What’s wrong with Germany?

That’s the question I often get asked by my relatives and other locals who are puzzled by my peregrinations (left 28 years ago) and nationality changes (two). After all, it’s not a bad country. It has more than its fair share of culture; of great writers, composers, artists, photographers. It’s clean, people are reasonable, landscapes can be amazing, the wine and beer are lovely.

My desire to leave Germany started early; I’d say when I was around eleven or twelve. I still have my very first atlas, an atlas which happened to contain detailed maps of major global cities. I marked up both the New York and London maps with a view to where to settle in the future.  (While I have in fact managed to live in both, I never actually could afford to live on Green Park and on Central Park West, but never mind).

So, why? It wasn’t just a case of getting away from my family – that could have easily been accomplished by moving to Hamburg or Bremen.

I think I never really like the German language in its spoken form. Many of my favorite authors – Sebald, Bernhard, Klemperer – write in German. But spoken German has always sounded harsh and unmelodic to me, with little wit or elegance. A language particularly well suited to giving orders or filling in forms. I’ve never found it easy to express affection or be funny in German. I am sure this is just a deficit on my part. But it’s why I’ve always loved Yiddish, a language I discovered at the age of 13 and that I started studying in earnest last year. It’s soft, generous, witty, tender, wistful and melodic – everything German isn’t.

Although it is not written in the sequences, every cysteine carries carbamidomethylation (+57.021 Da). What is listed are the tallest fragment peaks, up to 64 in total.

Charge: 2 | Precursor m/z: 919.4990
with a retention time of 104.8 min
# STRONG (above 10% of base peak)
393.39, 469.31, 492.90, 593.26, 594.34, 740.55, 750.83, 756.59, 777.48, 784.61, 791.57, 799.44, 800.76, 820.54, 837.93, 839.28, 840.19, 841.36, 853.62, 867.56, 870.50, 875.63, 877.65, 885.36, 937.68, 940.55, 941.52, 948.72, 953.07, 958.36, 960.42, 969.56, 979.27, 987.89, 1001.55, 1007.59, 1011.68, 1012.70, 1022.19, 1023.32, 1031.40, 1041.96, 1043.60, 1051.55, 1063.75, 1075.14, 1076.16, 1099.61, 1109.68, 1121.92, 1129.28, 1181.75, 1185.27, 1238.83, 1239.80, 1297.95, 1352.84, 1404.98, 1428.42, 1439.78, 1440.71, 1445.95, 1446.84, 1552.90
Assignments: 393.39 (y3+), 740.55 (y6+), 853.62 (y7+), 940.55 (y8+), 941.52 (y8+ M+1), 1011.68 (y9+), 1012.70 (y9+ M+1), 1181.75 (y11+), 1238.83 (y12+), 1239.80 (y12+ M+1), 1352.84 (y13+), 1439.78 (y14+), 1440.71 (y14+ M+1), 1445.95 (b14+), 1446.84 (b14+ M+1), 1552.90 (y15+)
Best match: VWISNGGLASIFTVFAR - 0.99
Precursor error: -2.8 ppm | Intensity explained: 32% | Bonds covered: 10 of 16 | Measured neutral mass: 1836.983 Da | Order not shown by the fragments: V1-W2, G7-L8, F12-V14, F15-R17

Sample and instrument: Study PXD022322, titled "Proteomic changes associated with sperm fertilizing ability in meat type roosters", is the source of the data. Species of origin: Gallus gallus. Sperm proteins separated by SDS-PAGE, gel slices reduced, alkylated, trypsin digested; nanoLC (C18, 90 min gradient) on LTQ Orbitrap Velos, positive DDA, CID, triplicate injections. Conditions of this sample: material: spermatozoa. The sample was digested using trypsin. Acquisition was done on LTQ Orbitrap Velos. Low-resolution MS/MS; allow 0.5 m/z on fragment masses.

And while Germany has produced wonderful classical and serious music I’ve always felt that its “people’s music” – it’s children’s songs, radio hits and other mainstream music – was an abomination. What you hear played on TV and radio lacks any kind of subtlety, there are no minor keys, no complexity, no beauty. It also has a complete tin ear. A lot of German popular music in the 1960s and 1970s was sung by supposedly exotic singers with foreign-sounding names about locations far away. I guess it was a way of reconnecting with the world after the thirties and forties. But how could anyone sing along to “Theo wir fahr’n nach Lodz”, “Das Polenmädchen” or “Moskau” and not feel a shudder?

German children’s songs are all the same few notes in the most predictable sequences. It is then not at all surprising that Germany has so miserably failed to produce any popular music of world note. Appreciation of complex melodies and complex emotions are never developed unless a child happens to get exposed to classical music or music from other countries and cultures.

Rock ‘n’roll, punk and new wave music from the UK and America were a revelation to me – they lit a spark in me, opened new worlds and made me determined to leave Germany behind.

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